For any student artist, then, of any life path, there will be encounters with live models if the studio is genuinely committed to learning. The first encounters with a human being disrobing in front of a class are almost always uneasy, or even a little disarming. Even people who are completely comfortable with the idea will have a little bit of anxiety when it comes to the actual practice.

It’s no question that the quality of the work takes on a new level, and the essence of drawing or painting people deals with anatomical principles. These principles can only be hinted at with clothes. That part of it is fairly straightforward, but what are the rules?

Basically, what the student needs to keep in mind, are three simple things. Be polite, look at the model, and draw (or paint). Beyond that, any questions should be directed at the model coordinator . If the student needs a better view, or if it looks as though the pose has changed when it’s not supposed to, the coordinator is the one who makes the call, and the final judgments.

Never make unsolicited comments, especially at the very beginning. Some models like to establish a good repoir with classes, and some don’t, so let them be the guide. But never make inappropriate comments.

There may be some classes where the student might want to continue the work on their own. Some models will allow photographs, and some won’t. Best to ask the coordinator, and always tip the model in that situation. Allowing a photograph means that they are potentially losing income they could be earning by posing, so compensation is a good rule of thumb.

Good models are very hard to come by, and an attitude of mutual respect is one that will keep the good ones coming back. Every studio understands that. And every artist, whether it is their calling or their hobby, comes to learn that.

Free Space Pictures

Today marks the 50th Anniversary of the National Aeronautics and Space Administration (NASA). Over the past fifty years, NASA has brought America beautiful images of our planetary neighbors and distant, far off galaxies. Looking at the stars has been a popular pastime for generations, and it’s unlikely that our fascination with space will die out any time soon. After all, even just this summer audiences flocked to see the latest Pixar film, Wall-E, about robots and space ships soaring amongst the stars.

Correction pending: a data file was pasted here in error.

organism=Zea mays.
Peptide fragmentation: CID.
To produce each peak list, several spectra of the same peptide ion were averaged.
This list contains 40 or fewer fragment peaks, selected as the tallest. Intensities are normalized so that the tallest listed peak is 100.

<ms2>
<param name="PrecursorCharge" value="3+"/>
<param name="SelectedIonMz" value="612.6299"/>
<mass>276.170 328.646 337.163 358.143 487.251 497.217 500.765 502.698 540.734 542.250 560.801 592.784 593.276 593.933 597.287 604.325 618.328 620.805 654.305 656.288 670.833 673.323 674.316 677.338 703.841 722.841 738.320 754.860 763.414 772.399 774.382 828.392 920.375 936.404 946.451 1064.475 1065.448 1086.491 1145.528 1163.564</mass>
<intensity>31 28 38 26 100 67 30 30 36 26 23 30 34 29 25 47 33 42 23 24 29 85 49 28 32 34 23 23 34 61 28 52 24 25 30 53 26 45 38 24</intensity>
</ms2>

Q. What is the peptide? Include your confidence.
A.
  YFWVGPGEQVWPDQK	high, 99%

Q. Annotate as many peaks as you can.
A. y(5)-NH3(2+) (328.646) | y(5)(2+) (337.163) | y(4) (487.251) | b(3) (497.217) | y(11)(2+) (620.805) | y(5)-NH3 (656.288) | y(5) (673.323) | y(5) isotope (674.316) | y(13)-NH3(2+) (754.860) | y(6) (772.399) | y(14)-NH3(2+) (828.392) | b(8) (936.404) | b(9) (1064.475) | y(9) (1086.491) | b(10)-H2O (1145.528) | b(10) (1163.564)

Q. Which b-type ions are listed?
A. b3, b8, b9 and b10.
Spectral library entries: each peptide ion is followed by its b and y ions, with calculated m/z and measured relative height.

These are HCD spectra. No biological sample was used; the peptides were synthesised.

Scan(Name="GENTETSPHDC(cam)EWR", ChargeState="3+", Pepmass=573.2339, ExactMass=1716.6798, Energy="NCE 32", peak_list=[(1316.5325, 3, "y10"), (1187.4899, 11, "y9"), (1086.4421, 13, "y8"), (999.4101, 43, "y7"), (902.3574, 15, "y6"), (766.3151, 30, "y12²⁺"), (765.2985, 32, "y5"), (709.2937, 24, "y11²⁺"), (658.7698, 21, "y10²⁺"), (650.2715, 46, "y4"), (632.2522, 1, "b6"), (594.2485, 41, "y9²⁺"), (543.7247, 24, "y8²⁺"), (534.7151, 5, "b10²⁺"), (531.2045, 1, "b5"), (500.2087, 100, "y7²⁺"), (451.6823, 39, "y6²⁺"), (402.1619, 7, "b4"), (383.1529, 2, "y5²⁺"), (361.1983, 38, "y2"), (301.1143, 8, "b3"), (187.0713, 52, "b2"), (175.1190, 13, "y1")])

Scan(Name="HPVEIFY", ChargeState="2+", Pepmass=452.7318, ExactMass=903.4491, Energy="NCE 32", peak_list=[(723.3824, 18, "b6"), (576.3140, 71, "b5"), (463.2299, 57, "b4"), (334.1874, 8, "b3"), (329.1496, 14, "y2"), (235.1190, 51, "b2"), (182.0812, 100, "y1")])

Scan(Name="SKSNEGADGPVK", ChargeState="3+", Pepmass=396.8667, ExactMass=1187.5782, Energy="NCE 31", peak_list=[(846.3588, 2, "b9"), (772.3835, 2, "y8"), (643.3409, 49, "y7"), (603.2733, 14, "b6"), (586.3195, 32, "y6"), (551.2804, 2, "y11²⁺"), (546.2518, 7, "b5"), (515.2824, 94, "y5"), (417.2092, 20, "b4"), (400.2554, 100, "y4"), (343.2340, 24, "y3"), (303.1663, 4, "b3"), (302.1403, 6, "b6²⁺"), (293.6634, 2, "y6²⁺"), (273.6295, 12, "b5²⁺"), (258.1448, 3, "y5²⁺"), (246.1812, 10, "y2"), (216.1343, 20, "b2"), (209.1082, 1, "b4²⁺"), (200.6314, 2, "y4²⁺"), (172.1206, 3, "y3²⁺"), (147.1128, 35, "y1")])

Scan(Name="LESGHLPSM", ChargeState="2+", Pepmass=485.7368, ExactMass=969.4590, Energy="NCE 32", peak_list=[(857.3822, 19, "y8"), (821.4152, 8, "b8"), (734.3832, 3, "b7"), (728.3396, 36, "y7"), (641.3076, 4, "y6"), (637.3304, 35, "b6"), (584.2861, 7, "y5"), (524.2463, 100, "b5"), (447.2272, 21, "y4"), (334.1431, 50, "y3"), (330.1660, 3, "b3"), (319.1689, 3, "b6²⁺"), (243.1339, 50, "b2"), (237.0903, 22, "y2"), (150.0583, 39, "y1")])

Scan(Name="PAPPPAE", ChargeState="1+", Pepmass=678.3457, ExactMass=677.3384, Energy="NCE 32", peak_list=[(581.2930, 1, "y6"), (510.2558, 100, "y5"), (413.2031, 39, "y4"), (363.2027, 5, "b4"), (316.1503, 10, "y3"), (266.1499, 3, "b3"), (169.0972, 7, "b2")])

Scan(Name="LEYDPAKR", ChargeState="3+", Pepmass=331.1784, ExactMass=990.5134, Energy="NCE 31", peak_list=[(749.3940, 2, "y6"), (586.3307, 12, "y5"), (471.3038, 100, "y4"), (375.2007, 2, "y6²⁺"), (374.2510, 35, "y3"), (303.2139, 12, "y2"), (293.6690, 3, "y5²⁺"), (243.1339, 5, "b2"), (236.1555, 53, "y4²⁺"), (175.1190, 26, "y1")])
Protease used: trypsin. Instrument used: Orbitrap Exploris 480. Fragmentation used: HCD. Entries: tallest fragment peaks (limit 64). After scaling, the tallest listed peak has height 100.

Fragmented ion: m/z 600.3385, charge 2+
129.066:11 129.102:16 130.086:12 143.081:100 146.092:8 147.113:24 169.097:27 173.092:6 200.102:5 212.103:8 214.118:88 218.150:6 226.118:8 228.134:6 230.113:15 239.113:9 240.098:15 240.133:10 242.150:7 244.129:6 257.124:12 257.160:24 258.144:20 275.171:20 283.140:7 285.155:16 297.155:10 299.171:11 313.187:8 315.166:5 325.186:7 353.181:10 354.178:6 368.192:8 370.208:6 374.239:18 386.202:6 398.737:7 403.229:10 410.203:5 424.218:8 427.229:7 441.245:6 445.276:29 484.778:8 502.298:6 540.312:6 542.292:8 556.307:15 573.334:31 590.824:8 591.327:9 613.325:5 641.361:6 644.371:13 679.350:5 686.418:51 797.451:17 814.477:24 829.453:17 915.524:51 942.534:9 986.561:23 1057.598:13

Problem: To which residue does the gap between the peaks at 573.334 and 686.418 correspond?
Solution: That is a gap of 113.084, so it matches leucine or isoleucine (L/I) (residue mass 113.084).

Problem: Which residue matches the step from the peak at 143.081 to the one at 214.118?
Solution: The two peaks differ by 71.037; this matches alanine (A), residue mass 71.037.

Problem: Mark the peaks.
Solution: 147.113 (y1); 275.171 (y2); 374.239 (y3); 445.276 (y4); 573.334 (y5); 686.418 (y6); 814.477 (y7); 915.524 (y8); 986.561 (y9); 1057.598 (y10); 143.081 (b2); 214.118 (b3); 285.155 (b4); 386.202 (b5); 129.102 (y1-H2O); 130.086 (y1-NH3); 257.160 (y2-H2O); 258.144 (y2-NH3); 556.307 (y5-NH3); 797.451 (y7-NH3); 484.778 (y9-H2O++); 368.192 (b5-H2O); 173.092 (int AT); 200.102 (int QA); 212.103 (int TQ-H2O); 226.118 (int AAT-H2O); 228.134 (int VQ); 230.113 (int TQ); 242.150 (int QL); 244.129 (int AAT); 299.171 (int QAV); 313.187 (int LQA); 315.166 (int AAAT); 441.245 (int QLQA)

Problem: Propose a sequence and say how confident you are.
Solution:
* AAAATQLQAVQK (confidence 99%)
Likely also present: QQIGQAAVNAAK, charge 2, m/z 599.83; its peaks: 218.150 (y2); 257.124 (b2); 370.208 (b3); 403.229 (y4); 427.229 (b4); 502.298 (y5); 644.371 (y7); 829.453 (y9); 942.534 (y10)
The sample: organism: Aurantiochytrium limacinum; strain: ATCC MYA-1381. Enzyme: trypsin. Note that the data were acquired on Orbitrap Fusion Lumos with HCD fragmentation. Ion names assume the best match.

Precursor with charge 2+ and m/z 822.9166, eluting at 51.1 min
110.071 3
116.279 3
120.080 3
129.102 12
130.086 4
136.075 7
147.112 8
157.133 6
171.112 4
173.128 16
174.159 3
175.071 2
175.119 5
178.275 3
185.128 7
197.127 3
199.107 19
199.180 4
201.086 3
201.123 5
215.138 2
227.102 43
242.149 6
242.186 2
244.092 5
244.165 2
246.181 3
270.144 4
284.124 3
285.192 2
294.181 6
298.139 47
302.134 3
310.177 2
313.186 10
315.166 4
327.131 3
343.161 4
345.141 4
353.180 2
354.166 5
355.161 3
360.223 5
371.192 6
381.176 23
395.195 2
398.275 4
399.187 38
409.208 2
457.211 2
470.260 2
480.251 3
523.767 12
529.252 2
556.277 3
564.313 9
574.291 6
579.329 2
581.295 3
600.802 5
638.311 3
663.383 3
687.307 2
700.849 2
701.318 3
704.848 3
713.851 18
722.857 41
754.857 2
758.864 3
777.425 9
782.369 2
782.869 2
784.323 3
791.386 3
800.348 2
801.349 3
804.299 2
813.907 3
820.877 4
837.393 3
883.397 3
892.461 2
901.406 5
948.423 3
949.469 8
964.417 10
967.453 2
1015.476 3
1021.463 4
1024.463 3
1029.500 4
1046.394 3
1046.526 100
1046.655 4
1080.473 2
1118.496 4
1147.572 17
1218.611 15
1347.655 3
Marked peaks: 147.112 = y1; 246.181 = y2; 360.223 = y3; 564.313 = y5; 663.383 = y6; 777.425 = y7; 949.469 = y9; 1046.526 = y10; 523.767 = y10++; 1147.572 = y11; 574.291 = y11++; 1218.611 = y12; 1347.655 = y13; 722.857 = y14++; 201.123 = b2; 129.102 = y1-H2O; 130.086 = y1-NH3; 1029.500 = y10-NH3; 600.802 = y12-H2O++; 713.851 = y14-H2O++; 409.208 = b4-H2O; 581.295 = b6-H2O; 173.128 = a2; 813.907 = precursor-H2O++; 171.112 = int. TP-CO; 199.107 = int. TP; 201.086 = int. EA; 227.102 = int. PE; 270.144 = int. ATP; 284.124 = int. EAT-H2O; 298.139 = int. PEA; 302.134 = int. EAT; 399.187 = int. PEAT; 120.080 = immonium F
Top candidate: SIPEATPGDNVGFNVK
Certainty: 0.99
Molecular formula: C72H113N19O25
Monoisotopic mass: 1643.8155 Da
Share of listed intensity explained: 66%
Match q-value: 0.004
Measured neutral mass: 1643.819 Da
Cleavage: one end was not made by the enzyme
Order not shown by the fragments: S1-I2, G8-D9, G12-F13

Bringing the solar system fun home or to the classroom is easier than ever, thanks to the NASA images website. The project is a massive collection of pictures from the universe, our solar system and the planets therein, the beautiful planet Earth, and our brave astronauts. Best of all, these space pictures can be used for free.

According to the NASA imagery and photo guidelines, “still images, audio files and video generally are not copyrighted. You may use NASA imagery, video and audio material for educational or informational purposes, including photo collections, textbooks, public exhibits and Internet Web pages.” If you’re looking for something to add some sparkle to your scrapbook or a little zest to your blog pages, why not use an image of the sun or some pictures of an eclipse? The possibilities really are endless, so don’t let this great resource go to waste.

Note: Just a reminder that the blue NASA logo isn’t free to use. They guard the copyright to their logo very closely. I used to intern for a company that had a partnership with NASA, and I vividly remember how strict they would be on the placement of their insignia and who could and could not publish it. Please be respectful and don’t don the NASA insignia or logo on anything without their permission.